August 2, 2004

Schwartz pipe organ a work of art itself


By Hal Jacobs

When Daniel Jaeckel said his Opus 45 Pipe Organ, which he and his team have spent nearly 10 years planning and building for the Schwartz Center's Emerson Concert Hall, is "good for a couple hundred years," he wasn't boasting. If anything, given the circumstances and his building techniques, he's being rather modest.

As one of North America's top builders of hand-crafted organs and a skilled organist himself, Jaeckel has played instruments that were some of the most complex mechanisms of their age. His fingers have coaxed sounds from a Sion, Switzerland, mechanical-action organ built in 1390 and a Rysum, Germany, organ from 1430.

In the Alsace region of Germany, Jaeckel has paid numerous pilgrimages to the well-preserved organs of Andreas Silbermann, renowned for integrating the French Classic and German Baroque in the early 1700s. In fact, the tonal design of Silbermann's organs greatly influences Jaeckel's 54-stop mechanical-action organ that will be the crown jewel of Emerson Concert Hall.

Jaeckel prides himself on using the same building techniques and the same materials in his pipe organs--wood, glue, tin, lead, leather--as did the masters (only the blower, which provides wind for pipes, is electrically operated). That's why he knows that over the decades, the dove-tailed corners and pinned mortise-and-tenon joints will fit together even more smoothly, and a little dust on the organ case façade will add a patina that no artist can duplicate--or cleaning crew should remove.

Because he disdains electronic gizmos and mass-production techniques, Jaeckel's organs are as responsive to human hands as those from earlier centuries. Perhaps more importantly, audience members will hear organ music almost identical to what people heard three centuries ago.

Since 1978, Jaeckel has presided over a small workshop in northern Minnesota that has produced nearly 50 organs, large and small, for churches, colleges and concert halls (he currently has one under way in Tokyo). Prior to that, he received a truly interdisciplinary education: a master's degree in music composition, a bachelor's in education and undergraduate work in mathematics, civil engineering and theology.

Thanks to the influence of a music professor, Jaeckel gradually realized that he could combine all these interests in the "physics of sound." He dedicated himself to learning the organ-building trade and was fortunate enough to apprentice with the Rieger Orgelbau firm in Austria.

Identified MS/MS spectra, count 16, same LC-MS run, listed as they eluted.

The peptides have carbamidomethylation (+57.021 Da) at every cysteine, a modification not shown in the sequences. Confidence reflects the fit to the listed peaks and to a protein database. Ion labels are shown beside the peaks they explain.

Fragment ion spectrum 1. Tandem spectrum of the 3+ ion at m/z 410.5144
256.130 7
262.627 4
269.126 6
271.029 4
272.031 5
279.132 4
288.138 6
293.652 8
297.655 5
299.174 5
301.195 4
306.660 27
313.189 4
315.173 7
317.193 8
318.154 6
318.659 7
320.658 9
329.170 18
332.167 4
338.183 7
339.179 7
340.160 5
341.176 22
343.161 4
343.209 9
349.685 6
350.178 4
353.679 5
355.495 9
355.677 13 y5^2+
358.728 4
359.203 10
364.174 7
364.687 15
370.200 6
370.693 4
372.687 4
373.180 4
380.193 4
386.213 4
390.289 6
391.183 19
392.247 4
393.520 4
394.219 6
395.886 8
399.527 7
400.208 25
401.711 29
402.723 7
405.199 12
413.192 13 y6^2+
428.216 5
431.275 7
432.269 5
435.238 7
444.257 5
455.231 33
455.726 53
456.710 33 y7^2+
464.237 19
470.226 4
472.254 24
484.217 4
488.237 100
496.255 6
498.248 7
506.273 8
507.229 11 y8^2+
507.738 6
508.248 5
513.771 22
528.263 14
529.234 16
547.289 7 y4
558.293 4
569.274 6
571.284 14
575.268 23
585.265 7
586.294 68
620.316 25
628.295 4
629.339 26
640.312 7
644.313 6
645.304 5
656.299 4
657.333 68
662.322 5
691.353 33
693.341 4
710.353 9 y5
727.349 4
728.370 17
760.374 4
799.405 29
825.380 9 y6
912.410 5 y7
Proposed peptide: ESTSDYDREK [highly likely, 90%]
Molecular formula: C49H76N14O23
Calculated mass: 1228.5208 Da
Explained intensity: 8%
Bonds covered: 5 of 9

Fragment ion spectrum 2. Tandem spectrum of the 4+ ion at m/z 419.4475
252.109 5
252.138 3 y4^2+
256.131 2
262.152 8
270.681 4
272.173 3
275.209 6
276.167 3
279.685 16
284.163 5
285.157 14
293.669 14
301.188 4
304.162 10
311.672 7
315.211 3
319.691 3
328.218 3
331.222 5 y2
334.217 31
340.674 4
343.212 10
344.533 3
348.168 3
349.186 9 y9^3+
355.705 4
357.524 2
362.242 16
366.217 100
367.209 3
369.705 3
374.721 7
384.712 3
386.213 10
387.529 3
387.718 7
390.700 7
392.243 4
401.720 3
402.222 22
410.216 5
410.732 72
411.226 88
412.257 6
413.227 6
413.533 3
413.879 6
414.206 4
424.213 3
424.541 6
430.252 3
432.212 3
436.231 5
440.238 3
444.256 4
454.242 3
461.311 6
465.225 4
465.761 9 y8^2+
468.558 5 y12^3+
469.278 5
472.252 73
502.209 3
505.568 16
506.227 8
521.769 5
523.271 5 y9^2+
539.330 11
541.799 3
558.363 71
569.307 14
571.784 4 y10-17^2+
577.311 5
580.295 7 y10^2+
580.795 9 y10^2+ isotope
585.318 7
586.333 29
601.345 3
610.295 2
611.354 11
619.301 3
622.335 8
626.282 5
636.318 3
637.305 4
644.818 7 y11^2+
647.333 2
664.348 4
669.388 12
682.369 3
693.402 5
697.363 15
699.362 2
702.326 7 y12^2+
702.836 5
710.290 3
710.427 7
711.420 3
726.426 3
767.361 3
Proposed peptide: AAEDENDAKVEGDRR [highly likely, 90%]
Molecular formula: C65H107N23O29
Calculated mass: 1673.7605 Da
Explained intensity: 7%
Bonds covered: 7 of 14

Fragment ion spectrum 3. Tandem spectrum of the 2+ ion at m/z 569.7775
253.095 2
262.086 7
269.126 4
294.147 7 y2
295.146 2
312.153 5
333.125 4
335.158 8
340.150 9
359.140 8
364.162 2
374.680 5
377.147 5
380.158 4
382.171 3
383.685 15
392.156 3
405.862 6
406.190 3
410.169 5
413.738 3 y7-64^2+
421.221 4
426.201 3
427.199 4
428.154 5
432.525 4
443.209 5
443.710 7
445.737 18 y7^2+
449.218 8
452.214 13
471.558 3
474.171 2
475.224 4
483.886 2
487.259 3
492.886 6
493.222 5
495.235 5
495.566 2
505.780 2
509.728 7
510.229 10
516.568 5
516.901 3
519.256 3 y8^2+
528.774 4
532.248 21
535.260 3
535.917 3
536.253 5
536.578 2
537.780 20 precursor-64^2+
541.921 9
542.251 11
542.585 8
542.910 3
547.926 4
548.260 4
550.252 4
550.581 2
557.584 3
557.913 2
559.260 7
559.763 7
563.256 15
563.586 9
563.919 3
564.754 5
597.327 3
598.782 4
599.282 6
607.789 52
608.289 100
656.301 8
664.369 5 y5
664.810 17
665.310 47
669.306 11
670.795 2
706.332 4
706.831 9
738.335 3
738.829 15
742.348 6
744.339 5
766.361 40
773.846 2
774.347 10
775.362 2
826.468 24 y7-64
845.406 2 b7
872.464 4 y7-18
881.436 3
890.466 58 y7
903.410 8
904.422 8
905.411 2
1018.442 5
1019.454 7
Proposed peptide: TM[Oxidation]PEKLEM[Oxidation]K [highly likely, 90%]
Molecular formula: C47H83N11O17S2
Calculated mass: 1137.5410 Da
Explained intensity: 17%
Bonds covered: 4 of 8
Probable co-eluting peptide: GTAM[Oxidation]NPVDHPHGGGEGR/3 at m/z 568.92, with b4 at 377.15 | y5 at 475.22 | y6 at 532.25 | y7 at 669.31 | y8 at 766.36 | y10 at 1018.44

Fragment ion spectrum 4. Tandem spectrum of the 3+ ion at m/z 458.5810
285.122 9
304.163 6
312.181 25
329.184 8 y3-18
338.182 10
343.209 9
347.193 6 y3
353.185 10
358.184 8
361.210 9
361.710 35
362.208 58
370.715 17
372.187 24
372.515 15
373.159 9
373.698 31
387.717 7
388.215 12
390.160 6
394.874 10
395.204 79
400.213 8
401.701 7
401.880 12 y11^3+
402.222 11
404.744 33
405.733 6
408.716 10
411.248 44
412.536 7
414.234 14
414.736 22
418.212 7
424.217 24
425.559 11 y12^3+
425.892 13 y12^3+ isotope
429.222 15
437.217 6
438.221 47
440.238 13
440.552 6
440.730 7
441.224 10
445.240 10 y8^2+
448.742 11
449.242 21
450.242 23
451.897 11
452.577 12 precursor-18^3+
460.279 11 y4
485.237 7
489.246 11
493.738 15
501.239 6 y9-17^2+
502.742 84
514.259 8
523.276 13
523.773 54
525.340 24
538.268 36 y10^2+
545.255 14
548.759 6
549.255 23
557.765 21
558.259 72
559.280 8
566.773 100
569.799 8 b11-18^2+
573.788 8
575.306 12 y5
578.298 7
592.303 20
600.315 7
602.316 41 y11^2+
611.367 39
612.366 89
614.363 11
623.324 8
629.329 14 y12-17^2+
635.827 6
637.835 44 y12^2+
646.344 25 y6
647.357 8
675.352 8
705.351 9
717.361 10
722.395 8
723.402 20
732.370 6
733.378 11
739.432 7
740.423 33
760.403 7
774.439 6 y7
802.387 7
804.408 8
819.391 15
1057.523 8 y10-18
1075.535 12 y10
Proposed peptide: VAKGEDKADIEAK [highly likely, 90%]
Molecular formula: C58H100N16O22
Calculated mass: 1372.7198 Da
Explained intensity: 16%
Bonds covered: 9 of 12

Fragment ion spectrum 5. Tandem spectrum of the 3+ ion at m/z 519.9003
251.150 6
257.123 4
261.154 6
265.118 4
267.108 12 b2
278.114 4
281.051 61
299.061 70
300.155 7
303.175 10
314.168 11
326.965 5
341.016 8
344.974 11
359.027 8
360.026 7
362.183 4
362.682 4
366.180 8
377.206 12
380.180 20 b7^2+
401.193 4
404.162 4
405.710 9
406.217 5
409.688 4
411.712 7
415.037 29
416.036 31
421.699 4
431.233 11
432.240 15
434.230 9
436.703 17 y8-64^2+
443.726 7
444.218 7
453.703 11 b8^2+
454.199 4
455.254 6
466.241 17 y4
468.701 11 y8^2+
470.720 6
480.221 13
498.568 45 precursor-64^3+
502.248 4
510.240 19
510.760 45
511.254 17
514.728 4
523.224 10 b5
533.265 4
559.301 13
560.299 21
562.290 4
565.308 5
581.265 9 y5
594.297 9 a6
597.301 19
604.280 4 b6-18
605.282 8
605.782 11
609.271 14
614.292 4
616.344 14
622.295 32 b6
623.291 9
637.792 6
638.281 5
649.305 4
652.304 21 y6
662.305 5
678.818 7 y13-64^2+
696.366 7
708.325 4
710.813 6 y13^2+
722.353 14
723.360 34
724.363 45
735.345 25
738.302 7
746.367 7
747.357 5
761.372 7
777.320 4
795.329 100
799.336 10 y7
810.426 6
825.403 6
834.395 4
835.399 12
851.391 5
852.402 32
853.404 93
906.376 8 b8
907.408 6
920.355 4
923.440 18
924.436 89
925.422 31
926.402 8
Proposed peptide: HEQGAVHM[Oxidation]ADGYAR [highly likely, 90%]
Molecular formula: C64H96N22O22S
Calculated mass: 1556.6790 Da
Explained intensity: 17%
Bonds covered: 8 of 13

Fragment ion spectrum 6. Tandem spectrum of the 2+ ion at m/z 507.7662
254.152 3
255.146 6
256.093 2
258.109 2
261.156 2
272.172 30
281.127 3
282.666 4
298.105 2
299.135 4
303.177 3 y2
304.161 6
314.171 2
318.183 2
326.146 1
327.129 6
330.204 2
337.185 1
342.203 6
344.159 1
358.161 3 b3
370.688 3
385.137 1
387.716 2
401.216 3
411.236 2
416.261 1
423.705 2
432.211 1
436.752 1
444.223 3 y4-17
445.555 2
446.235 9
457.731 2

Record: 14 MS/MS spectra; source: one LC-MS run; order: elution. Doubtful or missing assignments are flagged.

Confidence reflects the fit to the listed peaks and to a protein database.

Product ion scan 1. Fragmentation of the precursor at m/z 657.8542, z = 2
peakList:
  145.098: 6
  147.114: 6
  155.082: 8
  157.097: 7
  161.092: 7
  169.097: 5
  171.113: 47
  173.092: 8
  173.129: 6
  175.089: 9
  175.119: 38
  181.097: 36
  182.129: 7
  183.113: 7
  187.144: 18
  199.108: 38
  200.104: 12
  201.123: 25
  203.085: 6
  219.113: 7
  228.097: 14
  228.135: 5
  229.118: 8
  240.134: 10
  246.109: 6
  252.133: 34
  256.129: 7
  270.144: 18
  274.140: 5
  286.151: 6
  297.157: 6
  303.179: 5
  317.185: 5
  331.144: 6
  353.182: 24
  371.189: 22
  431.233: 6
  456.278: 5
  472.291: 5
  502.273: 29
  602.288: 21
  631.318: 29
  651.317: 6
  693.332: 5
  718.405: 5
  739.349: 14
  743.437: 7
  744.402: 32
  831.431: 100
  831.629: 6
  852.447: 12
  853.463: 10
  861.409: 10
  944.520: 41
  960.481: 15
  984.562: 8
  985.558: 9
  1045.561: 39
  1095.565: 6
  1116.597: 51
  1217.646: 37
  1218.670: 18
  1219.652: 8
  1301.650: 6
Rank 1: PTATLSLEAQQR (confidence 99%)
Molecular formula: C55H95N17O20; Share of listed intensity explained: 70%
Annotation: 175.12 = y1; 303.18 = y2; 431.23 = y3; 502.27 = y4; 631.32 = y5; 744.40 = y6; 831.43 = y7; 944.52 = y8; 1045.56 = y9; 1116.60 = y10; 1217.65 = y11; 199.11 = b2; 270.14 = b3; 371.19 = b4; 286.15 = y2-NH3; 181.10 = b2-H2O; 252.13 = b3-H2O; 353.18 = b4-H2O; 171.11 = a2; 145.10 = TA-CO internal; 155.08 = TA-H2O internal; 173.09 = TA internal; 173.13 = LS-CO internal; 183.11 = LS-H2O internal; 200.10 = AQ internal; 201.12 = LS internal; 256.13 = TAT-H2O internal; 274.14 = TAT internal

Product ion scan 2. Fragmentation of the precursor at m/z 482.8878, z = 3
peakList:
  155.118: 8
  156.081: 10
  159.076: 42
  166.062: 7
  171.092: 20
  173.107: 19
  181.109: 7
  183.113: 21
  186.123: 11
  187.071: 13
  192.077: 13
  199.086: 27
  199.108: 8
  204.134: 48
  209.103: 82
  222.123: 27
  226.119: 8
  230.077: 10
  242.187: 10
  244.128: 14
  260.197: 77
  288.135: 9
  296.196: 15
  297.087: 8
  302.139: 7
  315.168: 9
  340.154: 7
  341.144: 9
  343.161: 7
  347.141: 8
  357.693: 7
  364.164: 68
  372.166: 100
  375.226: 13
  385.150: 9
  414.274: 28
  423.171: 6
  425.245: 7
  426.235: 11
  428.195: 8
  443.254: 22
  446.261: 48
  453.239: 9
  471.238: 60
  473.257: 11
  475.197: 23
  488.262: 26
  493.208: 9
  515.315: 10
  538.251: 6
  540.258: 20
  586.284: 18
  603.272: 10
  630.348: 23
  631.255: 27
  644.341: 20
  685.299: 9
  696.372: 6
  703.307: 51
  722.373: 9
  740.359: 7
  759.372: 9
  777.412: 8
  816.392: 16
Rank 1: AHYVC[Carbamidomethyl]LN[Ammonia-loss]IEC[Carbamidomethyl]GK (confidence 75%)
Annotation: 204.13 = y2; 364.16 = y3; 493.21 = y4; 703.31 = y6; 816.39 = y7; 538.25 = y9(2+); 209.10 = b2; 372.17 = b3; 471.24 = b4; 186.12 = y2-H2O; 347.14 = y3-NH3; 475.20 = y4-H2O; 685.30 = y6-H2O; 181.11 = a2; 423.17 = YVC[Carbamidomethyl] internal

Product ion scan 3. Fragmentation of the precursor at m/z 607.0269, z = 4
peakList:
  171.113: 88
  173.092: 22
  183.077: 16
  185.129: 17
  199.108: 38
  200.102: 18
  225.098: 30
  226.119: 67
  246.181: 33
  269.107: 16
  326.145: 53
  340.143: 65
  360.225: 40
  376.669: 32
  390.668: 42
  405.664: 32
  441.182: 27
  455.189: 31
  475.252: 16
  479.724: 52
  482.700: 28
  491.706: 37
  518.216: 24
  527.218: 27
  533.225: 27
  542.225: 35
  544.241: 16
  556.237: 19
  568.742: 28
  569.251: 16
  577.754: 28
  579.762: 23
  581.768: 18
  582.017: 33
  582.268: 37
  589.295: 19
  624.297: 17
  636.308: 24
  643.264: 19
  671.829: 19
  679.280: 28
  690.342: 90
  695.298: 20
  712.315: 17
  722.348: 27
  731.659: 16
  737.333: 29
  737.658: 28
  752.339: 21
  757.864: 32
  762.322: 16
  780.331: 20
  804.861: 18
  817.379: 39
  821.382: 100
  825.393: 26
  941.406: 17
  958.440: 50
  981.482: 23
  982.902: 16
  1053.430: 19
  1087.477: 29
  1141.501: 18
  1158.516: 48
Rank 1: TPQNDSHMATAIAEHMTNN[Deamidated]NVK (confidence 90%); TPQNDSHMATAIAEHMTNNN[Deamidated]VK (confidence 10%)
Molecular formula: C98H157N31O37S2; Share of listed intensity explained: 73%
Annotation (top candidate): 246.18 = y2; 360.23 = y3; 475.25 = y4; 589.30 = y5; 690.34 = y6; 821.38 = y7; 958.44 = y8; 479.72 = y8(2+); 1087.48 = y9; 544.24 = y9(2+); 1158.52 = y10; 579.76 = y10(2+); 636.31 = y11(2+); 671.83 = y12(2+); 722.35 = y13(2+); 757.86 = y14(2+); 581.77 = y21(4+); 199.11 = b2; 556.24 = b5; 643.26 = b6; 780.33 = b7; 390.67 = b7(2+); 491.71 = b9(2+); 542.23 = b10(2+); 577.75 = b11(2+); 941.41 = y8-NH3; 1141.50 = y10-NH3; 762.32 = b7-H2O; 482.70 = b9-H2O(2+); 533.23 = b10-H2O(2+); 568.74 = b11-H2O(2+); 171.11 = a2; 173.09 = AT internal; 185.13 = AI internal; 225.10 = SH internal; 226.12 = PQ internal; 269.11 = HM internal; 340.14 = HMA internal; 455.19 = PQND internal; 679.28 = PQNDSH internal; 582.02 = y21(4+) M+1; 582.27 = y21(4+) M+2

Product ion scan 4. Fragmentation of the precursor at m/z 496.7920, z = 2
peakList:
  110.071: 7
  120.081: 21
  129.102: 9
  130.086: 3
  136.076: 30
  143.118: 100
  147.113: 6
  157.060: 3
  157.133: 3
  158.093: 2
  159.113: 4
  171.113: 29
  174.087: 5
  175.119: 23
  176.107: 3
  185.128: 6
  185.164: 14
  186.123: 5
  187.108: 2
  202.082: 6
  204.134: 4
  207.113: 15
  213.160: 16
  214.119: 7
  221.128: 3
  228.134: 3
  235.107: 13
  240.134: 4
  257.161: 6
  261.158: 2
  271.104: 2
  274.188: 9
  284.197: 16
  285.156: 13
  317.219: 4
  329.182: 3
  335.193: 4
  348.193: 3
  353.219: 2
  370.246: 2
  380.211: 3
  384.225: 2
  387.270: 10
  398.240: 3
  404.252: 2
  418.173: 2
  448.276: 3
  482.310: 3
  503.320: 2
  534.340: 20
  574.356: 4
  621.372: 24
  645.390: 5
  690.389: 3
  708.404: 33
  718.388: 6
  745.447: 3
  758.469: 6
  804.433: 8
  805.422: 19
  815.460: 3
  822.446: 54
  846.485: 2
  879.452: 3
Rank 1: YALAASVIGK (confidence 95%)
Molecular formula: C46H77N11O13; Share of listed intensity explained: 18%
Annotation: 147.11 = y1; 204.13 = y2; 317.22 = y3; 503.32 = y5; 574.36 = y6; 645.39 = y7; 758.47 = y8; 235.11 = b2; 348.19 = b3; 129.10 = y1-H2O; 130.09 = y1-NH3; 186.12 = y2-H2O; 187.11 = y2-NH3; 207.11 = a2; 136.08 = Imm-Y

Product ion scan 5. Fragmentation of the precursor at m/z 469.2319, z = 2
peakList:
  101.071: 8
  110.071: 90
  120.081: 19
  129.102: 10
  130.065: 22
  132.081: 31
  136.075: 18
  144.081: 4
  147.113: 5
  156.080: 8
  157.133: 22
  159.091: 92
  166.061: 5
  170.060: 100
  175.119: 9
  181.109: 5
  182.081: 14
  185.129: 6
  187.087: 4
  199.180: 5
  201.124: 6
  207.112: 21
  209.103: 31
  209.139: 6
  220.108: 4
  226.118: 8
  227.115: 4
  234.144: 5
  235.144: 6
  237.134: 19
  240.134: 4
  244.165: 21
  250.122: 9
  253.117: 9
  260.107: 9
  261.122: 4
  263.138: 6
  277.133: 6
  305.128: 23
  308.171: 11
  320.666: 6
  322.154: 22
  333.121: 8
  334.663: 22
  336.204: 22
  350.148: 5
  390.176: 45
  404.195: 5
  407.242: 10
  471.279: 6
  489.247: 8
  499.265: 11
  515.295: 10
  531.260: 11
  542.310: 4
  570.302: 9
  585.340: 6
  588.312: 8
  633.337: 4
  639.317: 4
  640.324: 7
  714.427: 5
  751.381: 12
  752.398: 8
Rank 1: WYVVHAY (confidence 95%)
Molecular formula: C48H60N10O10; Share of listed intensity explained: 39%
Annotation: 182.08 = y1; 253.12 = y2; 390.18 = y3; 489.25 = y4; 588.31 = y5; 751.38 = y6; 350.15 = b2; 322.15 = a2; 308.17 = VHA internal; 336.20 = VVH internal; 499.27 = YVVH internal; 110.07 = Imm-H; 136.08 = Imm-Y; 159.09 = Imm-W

These days he works with six full-time employees, and the team starts from scratch to build every part of the organ, from trackers and pipes to consoles, wind chests and reservoirs. Indeed, Jaeckel is known for his virtuosity in building stylized organs.

"What I do more than anyone else is combine and overlap styles," he said. "It's an educated eclecticism. I know where I can and can't compromise."

And he cherishes words like the compliment he received from an expert organist who had just performed on one of his instruments: "It taught me so much."

Timothy Albrecht, professor of music and University organist, began collaborating on the construction of the organ with Jaeckel in 1991. Recently, Albrecht said he caught a sight of the partially completed organ in Schwartz and it gave him goose bumps.

"Daniel Jaeckel nailed our desire to have a visual organ design for Emerson Concert Hall that would be completely at peace in its Emory surroundings," Albrecht said. "Its rounded pedal towers, wood carvings that include Southern foliage, and colored panels reflect a secular and academic orientation that avoids a 'church-organ' appearance in a university concert hall.

"It reinforced my earlier conviction that Daniel Jaeckel is a visual artist as well as a master organ builder," he continued. "To be able to pull off having a 14-ton structure appear completely at home as the visual focal point of the Emerson Concert Hall, being neither too muscular and overpowering nor too understated and inconsequential, is confirmation of Daniel's preeminence."

Rosemary Magee, senior associate dean of Emory College and a guiding force behind the pipe organ project, believes Jaeckel's pipe organ also reflects a growing sense of Emory's commitment and appreciation of the arts.

"What's so exciting about this organ," Magee said, "is that it is both a great work of art in itself and will be an instrument for the creation of great works of art for many years to come."

Of course, much work remains before Albrecht's first recital in fall 2005. From all outward appearances, the organ looks finished. But Jaeckel will not complete the arduous process of voicing the pipes until next summer. To do so, he must tune each pipe individually (the longest is 27 feet and the smallest is a quarter-inch).

"When you do pipes you go into sort of a trance," Jaeckel said. "Your ears get attuned, then you start hearing things that nobody else does." Sometimes, he said, it takes a full day to get the sound right for one pipe.

When finished, the stage will be set for the Emory community to celebrate the inaugural year of the organ (Albrecht refers to it as "The Year of the Jaeckel") with a weekend festival. Later in the year, Albrecht will premiere a new piece written for the occasion by Stephen Paulus, one of the most accomplished composers in the United States.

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